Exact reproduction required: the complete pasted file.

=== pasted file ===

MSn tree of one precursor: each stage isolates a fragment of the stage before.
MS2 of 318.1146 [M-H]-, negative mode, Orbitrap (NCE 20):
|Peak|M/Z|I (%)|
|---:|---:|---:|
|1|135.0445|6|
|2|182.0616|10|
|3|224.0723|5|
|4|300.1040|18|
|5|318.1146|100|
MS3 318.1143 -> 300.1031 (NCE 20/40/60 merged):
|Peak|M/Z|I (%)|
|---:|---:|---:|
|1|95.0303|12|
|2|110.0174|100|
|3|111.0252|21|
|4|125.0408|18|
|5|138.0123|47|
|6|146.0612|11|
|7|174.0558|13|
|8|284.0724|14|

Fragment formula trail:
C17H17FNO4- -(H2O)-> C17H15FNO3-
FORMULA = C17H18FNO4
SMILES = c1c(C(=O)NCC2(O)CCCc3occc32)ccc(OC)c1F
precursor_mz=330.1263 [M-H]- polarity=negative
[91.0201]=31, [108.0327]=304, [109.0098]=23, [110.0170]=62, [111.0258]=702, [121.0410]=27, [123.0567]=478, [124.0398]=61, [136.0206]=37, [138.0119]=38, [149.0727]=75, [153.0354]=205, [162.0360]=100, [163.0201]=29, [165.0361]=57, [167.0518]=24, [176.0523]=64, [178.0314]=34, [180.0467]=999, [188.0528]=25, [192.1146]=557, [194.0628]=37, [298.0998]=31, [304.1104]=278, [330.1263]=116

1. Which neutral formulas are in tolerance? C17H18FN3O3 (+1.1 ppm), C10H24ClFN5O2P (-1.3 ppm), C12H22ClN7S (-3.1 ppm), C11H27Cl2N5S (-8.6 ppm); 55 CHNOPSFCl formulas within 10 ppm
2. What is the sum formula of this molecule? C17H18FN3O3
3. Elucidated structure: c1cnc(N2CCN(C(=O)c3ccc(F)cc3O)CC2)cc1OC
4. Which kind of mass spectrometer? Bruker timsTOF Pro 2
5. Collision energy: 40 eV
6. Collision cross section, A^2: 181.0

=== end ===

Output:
MSn tree of one precursor: each stage isolates a fragment of the stage before.
MS2 of 318.1146 [M-H]-, negative mode, Orbitrap (NCE 20):
|Peak|M/Z|I (%)|
|---:|---:|---:|
|1|135.0445|6|
|2|182.0616|10|
|3|224.0723|5|
|4|300.1040|18|
|5|318.1146|100|
MS3 318.1143 -> 300.1031 (NCE 20/40/60 merged):
|Peak|M/Z|I (%)|
|---:|---:|---:|
|1|95.0303|12|
|2|110.0174|100|
|3|111.0252|21|
|4|125.0408|18|
|5|138.0123|47|
|6|146.0612|11|
|7|174.0558|13|
|8|284.0724|14|

Fragment formula trail:
C17H17FNO4- -(H2O)-> C17H15FNO3-
FORMULA = C17H18FNO4
SMILES = c1c(C(=O)NCC2(O)CCCc3occc32)ccc(OC)c1F
precursor_mz=330.1263 [M-H]- polarity=negative
[91.0201]=31, [108.0327]=304, [109.0098]=23, [110.0170]=62, [111.0258]=702, [121.0410]=27, [123.0567]=478, [124.0398]=61, [136.0206]=37, [138.0119]=38, [149.0727]=75, [153.0354]=205, [162.0360]=100, [163.0201]=29, [165.0361]=57, [167.0518]=24, [176.0523]=64, [178.0314]=34, [180.0467]=999, [188.0528]=25, [192.1146]=557, [194.0628]=37, [298.0998]=31, [304.1104]=278, [330.1263]=116

1. Which neutral formulas are in tolerance? C17H18FN3O3 (+1.1 ppm), C10H24ClFN5O2P (-1.3 ppm), C12H22ClN7S (-3.1 ppm), C11H27Cl2N5S (-8.6 ppm); 55 CHNOPSFCl formulas within 10 ppm
2. What is the sum formula of this molecule? C17H18FN3O3
3. Elucidated structure: c1cnc(N2CCN(C(=O)c3ccc(F)cc3O)CC2)cc1OC
4. Which kind of mass spectrometer? Bruker timsTOF Pro 2
5. Collision energy: 40 eV
6. Collision cross section, A^2: 181.0